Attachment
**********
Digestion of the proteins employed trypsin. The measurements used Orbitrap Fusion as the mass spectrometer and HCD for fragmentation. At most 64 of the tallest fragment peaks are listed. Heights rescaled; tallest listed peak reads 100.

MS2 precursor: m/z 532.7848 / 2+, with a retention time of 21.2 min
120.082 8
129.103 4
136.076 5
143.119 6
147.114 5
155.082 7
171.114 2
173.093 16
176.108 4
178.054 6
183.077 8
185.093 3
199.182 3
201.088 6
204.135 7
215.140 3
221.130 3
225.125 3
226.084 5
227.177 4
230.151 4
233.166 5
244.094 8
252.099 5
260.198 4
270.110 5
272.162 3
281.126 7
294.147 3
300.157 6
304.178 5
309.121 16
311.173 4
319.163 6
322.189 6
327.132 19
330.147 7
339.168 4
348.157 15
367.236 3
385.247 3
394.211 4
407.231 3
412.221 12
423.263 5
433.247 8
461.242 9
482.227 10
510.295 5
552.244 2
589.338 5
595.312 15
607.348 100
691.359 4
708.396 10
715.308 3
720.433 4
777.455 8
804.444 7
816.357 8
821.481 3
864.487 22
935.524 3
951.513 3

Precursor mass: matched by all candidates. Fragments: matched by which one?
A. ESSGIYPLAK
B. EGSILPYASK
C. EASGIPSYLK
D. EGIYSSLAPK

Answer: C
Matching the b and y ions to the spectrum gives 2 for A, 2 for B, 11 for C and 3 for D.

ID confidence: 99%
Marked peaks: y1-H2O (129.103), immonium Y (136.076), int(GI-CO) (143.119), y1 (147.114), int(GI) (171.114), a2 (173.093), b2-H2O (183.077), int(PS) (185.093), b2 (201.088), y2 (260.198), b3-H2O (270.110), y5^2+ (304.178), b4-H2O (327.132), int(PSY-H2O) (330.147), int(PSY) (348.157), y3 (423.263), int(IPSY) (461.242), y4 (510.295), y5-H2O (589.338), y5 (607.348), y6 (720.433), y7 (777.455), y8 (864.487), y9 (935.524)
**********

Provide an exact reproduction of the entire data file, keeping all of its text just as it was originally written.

Digestion of the proteins employed trypsin. The measurements used Orbitrap Fusion as the mass spectrometer and HCD for fragmentation. At most 64 of the tallest fragment peaks are listed. Heights rescaled; tallest listed peak reads 100.

MS2 precursor: m/z 532.7848 / 2+, with a retention time of 21.2 min
120.082 8
129.103 4
136.076 5
143.119 6
147.114 5
155.082 7
171.114 2
173.093 16
176.108 4
178.054 6
183.077 8
185.093 3
199.182 3
201.088 6
204.135 7
215.140 3
221.130 3
225.125 3
226.084 5
227.177 4
230.151 4
233.166 5
244.094 8
252.099 5
260.198 4
270.110 5
272.162 3
281.126 7
294.147 3
300.157 6
304.178 5
309.121 16
311.173 4
319.163 6
322.189 6
327.132 19
330.147 7
339.168 4
348.157 15
367.236 3
385.247 3
394.211 4
407.231 3
412.221 12
423.263 5
433.247 8
461.242 9
482.227 10
510.295 5
552.244 2
589.338 5
595.312 15
607.348 100
691.359 4
708.396 10
715.308 3
720.433 4
777.455 8
804.444 7
816.357 8
821.481 3
864.487 22
935.524 3
951.513 3

Precursor mass: matched by all candidates. Fragments: matched by which one?
A. ESSGIYPLAK
B. EGSILPYASK
C. EASGIPSYLK
D. EGIYSSLAPK

Answer: C
Matching the b and y ions to the spectrum gives 2 for A, 2 for B, 11 for C and 3 for D.

ID confidence: 99%
Marked peaks: y1-H2O (129.103), immonium Y (136.076), int(GI-CO) (143.119), y1 (147.114), int(GI) (171.114), a2 (173.093), b2-H2O (183.077), int(PS) (185.093), b2 (201.088), y2 (260.198), b3-H2O (270.110), y5^2+ (304.178), b4-H2O (327.132), int(PSY-H2O) (330.147), int(PSY) (348.157), y3 (423.263), int(IPSY) (461.242), y4 (510.295), y5-H2O (589.338), y5 (607.348), y6 (720.433), y7 (777.455), y8 (864.487), y9 (935.524)